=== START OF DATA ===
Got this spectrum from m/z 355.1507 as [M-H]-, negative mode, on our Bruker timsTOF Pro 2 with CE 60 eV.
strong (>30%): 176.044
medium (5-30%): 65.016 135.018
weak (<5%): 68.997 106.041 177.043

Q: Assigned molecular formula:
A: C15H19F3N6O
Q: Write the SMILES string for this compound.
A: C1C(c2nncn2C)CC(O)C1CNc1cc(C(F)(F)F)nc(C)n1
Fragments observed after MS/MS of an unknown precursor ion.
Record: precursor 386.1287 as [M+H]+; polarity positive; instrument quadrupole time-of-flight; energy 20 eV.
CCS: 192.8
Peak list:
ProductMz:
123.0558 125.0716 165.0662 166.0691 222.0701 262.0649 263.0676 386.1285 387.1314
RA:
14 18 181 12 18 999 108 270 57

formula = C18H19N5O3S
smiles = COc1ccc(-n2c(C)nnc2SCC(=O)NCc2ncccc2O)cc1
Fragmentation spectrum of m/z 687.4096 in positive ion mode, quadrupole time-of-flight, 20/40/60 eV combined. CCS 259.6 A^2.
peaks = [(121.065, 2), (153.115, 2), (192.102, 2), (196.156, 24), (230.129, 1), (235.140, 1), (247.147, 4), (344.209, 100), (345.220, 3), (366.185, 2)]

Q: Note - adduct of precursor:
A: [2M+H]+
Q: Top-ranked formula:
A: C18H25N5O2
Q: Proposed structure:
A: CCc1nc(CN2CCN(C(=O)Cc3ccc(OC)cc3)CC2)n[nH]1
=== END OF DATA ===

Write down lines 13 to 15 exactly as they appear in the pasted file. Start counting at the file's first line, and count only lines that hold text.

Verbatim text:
ProductMz:
123.0558 125.0716 165.0662 166.0691 222.0701 262.0649 263.0676 386.1285 387.1314
RA: